The mantra goes, “You either love or hate Michelle Rhee.” In the education world, there is no figure as polarizing as the former chancellor of Washington, D.C.’s public schools, who famously warred with the city’s teachers’ union and left abruptly when her boss, Mayor Adrian Fenty, lost reelection last year. Since then, she has started an organization called StudentsFirst to push for education reform nationwide. She announced the group in a Newsweek cover story, and it raised more than $700,000 in its first week. Andrew Rotherham, an education policy expert, told me, “Do people say, ‘I [am] kind of uncertain about Michelle Rhee’? No way.”
Count me, then, as one of the uncertain few. To be sure, I am generally a fan of Rhee. The world of liberal education policy consists, more or less, of two factions: reformers, who support performance pay, charter schools, and weakening seniority-based job protections for teachers; and opponents of these ideas, who are often allied with teachers’ unions. Like most reformers, I greatly admired Rhee’s tenure in D.C., in which she closed failing schools, fired underperforming teachers, and helped raise student achievement.
But, in reading about Rhee’s recent moves, I’ve felt a nagging sense of disappointment. She is now advising several conservative governors who line up with reformers on certain issues but whose commitment to public education is questionable. Meanwhile, she hasn’t offered robust answers to some of the thorniest matters facing education policymakers. Last week, I put these challenges to Rhee directly. And I came out of our conversation much as I went in: with decidedly mixed feelings about her vision for the education-reform movement.
Consider Rhee’s alliance with New Jersey’s Republican governor, Chris Christie, who has waged an assault on his state’s education status quo. Some of his rhetoric—backing performance pay and criticizing the power of teachers’ unions—has been music to reformers’ ears. But other statements—saying that teachers are “among the most privileged in our society” and telling one teacher that, if she doesn’t like what she’s being paid, she should get a new job—have been disrespectful and obnoxious. Rhee has admitted that she could have been a better communicator with teachers, so I asked her if Christie’s bullying could be bad for reform. “Absolutely not,” she said. “That’s more of what we need in this country. ... He never crosses the line.”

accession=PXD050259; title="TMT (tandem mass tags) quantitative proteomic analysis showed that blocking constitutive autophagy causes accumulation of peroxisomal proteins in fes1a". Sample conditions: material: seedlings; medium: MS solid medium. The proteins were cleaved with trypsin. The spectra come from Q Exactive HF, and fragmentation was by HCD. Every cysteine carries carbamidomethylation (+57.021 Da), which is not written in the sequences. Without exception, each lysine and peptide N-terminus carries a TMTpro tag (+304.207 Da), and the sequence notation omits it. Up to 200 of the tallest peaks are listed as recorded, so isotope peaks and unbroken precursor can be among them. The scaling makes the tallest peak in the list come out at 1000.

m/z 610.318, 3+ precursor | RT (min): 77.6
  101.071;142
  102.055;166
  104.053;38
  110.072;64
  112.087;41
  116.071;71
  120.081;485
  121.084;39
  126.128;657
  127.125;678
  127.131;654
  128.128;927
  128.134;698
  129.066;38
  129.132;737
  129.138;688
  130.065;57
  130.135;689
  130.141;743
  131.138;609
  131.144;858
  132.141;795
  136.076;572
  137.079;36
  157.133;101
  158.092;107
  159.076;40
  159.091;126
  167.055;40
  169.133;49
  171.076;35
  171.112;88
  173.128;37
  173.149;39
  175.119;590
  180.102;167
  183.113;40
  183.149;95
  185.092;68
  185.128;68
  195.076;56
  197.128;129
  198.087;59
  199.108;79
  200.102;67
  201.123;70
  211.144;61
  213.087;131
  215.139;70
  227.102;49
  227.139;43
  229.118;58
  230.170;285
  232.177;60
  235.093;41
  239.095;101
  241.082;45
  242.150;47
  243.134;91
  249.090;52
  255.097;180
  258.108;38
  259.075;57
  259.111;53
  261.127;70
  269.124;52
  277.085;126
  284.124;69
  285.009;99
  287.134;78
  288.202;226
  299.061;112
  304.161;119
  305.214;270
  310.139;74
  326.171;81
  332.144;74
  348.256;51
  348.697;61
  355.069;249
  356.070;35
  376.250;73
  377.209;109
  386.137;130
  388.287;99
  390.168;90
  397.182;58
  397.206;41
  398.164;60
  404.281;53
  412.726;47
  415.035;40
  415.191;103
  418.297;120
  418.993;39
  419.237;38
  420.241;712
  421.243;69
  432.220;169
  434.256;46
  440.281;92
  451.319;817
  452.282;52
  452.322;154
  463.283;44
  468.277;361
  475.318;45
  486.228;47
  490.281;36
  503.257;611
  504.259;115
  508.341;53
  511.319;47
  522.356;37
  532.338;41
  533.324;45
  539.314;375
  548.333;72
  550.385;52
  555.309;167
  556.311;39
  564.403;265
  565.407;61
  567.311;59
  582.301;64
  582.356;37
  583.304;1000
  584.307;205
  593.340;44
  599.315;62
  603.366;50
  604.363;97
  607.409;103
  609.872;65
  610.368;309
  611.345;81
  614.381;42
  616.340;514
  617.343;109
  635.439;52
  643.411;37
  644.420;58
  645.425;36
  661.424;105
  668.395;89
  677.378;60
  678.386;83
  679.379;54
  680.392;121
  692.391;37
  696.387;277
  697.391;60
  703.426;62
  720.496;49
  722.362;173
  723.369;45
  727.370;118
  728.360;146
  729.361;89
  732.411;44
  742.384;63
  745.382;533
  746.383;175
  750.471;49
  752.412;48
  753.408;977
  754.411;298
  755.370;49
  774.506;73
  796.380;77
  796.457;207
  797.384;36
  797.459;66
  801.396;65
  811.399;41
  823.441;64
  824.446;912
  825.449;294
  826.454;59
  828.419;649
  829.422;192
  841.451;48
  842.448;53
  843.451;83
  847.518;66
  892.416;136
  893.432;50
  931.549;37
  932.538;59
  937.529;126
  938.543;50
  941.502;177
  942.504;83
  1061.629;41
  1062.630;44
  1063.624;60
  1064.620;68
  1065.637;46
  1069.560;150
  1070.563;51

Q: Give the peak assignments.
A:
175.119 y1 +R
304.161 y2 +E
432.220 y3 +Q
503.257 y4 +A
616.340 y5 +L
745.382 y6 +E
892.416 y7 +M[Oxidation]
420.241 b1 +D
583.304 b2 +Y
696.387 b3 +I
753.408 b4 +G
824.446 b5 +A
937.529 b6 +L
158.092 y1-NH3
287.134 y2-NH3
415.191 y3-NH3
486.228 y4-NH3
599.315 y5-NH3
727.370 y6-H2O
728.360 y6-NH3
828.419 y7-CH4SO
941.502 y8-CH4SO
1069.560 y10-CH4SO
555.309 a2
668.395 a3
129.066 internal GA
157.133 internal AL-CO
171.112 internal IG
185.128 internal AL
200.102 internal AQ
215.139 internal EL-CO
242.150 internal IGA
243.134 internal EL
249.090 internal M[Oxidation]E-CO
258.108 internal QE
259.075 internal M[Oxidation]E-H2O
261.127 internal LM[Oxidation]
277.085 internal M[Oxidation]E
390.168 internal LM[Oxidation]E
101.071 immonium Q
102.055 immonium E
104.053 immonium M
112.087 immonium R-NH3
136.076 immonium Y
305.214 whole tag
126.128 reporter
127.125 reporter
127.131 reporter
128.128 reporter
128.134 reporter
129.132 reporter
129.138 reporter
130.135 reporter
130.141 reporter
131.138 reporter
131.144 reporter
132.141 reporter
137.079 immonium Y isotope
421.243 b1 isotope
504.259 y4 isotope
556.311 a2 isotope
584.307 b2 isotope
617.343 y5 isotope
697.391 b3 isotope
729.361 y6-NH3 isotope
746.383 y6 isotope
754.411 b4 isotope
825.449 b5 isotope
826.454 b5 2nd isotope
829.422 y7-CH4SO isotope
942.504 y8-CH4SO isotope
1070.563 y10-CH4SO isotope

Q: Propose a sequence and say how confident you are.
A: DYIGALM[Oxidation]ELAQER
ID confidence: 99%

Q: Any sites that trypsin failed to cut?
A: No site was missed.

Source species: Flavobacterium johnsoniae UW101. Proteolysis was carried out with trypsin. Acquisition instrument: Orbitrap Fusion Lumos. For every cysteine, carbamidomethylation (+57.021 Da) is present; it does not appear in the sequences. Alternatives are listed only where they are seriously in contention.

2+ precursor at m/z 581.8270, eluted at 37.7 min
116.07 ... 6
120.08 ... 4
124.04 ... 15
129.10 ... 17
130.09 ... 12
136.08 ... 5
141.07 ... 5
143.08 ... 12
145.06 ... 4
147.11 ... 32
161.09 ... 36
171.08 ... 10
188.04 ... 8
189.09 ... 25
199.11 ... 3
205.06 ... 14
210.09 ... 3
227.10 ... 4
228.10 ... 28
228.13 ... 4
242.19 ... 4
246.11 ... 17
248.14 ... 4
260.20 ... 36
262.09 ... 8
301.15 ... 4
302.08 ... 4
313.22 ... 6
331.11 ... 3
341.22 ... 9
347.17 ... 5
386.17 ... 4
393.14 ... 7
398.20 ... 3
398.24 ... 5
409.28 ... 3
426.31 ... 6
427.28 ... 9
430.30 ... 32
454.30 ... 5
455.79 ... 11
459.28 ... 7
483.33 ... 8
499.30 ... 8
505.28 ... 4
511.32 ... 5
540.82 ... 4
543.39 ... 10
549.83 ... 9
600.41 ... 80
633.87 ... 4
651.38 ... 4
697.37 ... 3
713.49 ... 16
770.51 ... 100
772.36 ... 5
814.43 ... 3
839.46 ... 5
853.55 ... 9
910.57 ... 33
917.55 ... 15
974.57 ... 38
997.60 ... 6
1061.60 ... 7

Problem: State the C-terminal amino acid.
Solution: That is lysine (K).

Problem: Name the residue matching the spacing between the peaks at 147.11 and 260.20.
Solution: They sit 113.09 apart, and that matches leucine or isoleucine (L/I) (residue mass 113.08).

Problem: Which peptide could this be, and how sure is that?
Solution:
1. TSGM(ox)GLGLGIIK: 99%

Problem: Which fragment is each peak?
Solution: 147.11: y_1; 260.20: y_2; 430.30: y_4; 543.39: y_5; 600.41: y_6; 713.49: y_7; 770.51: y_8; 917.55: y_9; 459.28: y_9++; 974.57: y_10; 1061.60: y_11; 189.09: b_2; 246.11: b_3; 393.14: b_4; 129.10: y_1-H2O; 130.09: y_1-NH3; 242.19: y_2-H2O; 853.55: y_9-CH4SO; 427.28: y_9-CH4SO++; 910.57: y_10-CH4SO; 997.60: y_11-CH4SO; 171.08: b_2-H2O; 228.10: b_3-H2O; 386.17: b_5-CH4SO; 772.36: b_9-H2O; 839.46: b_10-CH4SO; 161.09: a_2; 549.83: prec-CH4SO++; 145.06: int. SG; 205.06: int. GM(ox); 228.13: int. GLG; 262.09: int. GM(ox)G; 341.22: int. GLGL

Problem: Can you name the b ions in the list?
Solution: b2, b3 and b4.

But style isn’t the main concern with Christie. Since taking office, he has slashed nearly $1.3 billion from his education budget, possibly violating state constitution requirements for education funding. (His solution if parents don’t like the consequences? “Move.”) Granted, the recession is forcing every state to make tough choices. But New Jersey’s Assembly speaker, Democrat Sheila Oliver, noted that Christie could have minimized education cuts if he hadn’t let a tax expire for people making $1 million or more. So it seems fair to wonder: Are these the actions of a governor who genuinely wants to improve schools? Shouldn’t true education reformers be fighting to win more money for public schools, even if they want to spend those dollars differently?
I asked Rhee (a Democrat) whether devoting less money to education is problematic. “If there was any evidence or data in New Jersey or across the country that, by putting more money into the system, you were going to be getting better results, I’m sure he would be scouring every corner to find it,” she said. “We have radically increased the amount of money we spend on education in this country. ... In most cases, the results have gotten only worse.” But there’s no evidence that Christie, who ran on a platform of cutting taxes, is interested in dedicating more money to public education under any circumstances. (K-12 education isn’t listed on his website as a priority.) And, while it’s true that education dollars should be spent more wisely, there’s no reason policymakers can’t do so while also figuring out how to invest more in schools. Yet Rhee, it seems, wants to address only the question of allocation. “The focus can’t be on how do we get more money or raise taxes,” she said.